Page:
I gave him copies of music I had recorded and books I had written. At the end of our visit we all held hands as we sat in a circle–Don and me and Olga and Ron and Max and Zach, and we had a prayer.

As my family filed out of the house, I sat near my good friend, hugged him one last time and told I loved him and he told me he loved me, too. He told me how glad he was that I had stopped by. Then I said, “now Begnaud, if I don’t see you again, we’ll meet in heaven by the buffet.” With his signature laugh he said, “indeed, indeed.”

As I write this, I am sitting, having just read his obituary. He died only a week after our visit. I regretted not keeping in touch with him through the years and I regretted not singing for him on that last visit, but I cannot imagine improving on our bon voyage conversation.

I am so very grateful for the opportunity to have loved Don Begnaud and for the opportunity to have been loved by him.

Begnaud was larger than life, and that fit with his love for theater, especially of musical theater. I met Don when I was only 17. He was cast as the leading man in Hello Dolly and I was Dolly as a high school senior. I enjoyed the way the whole cast fit together. As I think about it, that experience was magical for me. I believe it might have been the first Lafayette High performance that Don was recruited for. Don taught English and I still thank God that I never had him as a student (I knew many who had him and I so enjoyed our working relationship. Being his student might have changed things for us.) Prior to the musical, I remember only knowing of him. I knew where his classroom was. I knew that many of my friends loved him as a teacher. When our school choir director, Mary Jane Jones, said he would be part of the cast and the leading man in Dolly, Horace Vandergelder, I remember thinking that we were all in for a treat.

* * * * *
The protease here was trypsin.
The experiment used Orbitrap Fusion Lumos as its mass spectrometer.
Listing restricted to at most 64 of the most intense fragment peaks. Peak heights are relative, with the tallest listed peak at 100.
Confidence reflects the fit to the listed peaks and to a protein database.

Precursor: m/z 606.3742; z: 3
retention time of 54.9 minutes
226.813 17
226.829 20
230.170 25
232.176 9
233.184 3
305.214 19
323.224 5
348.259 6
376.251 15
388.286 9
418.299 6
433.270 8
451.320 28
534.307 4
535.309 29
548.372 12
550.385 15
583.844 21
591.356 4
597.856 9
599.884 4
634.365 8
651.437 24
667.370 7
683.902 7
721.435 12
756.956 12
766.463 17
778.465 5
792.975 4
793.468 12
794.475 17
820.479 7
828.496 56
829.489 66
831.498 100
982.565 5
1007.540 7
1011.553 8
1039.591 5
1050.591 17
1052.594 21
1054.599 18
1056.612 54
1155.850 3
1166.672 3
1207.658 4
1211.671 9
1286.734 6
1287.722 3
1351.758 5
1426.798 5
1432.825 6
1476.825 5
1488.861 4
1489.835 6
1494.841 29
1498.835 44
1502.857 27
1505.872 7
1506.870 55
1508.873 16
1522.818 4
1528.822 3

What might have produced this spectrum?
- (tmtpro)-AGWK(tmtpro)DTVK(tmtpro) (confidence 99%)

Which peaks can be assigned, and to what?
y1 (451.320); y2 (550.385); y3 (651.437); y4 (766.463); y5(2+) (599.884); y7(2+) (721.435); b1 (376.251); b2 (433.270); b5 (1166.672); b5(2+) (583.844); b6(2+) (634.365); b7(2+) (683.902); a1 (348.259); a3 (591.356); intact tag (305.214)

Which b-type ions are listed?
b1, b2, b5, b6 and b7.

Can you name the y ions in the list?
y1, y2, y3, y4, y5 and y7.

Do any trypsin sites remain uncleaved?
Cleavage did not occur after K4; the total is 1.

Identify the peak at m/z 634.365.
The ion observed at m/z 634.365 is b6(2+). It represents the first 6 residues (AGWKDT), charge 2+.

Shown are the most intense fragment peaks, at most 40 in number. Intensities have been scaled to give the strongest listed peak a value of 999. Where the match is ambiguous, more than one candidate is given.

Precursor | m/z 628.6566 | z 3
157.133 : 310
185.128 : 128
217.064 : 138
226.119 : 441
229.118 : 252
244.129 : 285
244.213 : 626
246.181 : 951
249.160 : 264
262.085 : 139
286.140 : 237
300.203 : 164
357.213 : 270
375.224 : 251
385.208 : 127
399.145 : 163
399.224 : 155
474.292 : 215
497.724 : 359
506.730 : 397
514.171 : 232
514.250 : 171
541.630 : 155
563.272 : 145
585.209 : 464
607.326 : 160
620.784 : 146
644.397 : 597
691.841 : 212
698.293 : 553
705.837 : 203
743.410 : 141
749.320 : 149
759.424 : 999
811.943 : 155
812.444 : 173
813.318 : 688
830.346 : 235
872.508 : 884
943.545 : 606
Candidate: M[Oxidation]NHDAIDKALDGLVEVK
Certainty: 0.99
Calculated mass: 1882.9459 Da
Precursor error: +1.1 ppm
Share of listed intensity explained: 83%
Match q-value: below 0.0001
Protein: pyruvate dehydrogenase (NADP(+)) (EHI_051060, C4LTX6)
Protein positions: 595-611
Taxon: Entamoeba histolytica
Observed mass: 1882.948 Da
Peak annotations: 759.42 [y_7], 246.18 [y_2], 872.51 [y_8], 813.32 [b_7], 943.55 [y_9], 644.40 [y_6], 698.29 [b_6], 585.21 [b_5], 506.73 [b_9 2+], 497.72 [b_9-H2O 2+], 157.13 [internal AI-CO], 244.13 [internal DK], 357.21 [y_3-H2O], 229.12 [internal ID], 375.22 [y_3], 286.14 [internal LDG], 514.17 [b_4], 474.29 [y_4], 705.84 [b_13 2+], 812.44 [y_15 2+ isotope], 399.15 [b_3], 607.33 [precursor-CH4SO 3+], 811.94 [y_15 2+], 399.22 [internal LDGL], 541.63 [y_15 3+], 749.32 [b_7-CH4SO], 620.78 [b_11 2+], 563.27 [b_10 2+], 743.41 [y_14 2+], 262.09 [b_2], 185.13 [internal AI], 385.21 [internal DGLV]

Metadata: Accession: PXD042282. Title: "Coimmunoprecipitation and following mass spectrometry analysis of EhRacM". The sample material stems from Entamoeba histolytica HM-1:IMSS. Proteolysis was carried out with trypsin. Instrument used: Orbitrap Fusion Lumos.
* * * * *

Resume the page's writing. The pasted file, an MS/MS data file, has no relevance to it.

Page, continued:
As we began rehearsals, I found him to be charming and professional. He sang great, knew his lines and reminded me of mine when I forgot them. He was kind, caring and a joy to be around.